30 August 2016
strategic planning
Association Management

Every board should strive to be data driven. This is not a new concept. 7 Measures of Success: What Remarkable Associations Do That Others Don’t was published ten years ago! In that book, the authors found that remarkable associations are constantly gathering quantitative, qualitative, formal and anecdotal information about their members and their industry that is then analyzed to evaluate association performance and make decisions in strategic and operational planning.


With so much data available to us today, it can often seem like an overwhelming task to be a data driven organization. What data should we be measuring? That answer varies by organization. In the case of data, less is often more. What data is most important depends on the strategic goals of the organization. Only measure what’s most important to assess progress on the goals.

A data driven organization digs into the data to truly understand what it means and then uses it to make strategic decisions. It shares the data with leaders, staff and stakeholders so there is transparency around goals and how they will be measured.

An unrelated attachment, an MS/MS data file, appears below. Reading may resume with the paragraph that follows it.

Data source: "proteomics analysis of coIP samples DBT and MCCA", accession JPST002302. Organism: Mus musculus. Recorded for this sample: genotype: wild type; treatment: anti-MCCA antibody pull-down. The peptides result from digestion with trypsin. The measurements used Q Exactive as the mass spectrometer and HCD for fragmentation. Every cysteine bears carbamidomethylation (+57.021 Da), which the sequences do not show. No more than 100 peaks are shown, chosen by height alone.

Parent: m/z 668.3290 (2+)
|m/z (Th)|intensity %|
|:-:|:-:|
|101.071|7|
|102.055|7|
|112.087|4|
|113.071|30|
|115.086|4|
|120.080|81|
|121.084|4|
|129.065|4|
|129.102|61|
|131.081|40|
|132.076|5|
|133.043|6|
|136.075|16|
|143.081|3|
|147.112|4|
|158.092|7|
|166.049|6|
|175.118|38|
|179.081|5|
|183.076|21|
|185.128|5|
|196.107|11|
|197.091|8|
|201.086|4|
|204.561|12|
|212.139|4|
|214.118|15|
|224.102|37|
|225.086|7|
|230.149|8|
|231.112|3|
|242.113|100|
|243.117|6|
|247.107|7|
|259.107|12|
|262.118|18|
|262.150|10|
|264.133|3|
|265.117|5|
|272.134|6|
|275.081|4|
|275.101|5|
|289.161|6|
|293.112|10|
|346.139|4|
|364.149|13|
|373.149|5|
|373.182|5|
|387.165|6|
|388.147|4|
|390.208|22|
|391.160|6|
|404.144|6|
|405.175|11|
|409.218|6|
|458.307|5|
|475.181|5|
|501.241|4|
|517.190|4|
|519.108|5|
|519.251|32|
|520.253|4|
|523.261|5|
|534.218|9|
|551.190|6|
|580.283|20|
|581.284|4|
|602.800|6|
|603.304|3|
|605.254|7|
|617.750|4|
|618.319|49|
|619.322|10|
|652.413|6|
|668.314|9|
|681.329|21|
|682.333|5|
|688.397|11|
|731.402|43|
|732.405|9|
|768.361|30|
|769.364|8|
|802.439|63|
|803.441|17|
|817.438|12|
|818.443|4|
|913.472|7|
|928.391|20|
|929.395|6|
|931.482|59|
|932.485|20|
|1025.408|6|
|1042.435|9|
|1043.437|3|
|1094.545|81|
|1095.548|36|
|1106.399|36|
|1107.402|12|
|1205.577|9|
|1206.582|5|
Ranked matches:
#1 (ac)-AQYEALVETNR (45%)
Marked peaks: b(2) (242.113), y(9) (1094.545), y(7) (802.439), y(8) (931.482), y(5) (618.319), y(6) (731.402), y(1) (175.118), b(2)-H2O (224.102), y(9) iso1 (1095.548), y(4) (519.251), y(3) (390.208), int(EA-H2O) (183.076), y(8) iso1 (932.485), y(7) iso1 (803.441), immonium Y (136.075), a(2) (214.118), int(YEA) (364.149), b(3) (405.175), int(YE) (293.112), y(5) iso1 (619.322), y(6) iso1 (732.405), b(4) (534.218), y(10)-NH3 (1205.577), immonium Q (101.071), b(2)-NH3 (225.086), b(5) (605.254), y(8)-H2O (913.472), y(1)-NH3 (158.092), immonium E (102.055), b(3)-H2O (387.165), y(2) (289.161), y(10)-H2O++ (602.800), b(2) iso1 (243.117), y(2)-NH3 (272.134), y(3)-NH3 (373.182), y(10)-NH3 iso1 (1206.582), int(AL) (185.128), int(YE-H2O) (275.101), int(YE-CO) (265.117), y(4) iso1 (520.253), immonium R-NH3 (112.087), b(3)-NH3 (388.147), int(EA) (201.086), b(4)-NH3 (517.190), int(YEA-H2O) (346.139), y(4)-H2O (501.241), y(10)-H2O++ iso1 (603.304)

A data driven organization is not scared of the data, even when what the data is revealing isn’t positive. It doesn’t try to explain the data away, it analyzes it and figures out how to move forward. It doesn’t waste a lot of time discussing “what if” scenarios because it has the information it needs to make well informed decisions.   

The simplest way to monitor and present data is through a dashboard. This can be used to present the strategic data to volunteers and staff in an easy-to-read format that enables transparency and keeps the goals top of mind. 

Again, your dashboard should capture the metrics most important to the strategic goals. Some ideas are:

  • Membership
  • Financial performance
  • Sponsorship/Fundraising
  • Meetings and Education
  • Certification
  • Awareness and Reach
  • Board and staff development’

You can create the dashboard in Excel or one of the many business intelligence (BI) platforms that are available (Domo, Tableau and Qlik being just three of them). A BI tool eliminates the potential for human error and is more efficient because it can pull data directly from multiple data sources (e.g. Association Management System, Accounting Software, Salesforce, etc.)

Finally, a BI tool allows real-time data reporting, giving volunteers and staff an up-to-date look at strategic metrics so that informed decisions can be made.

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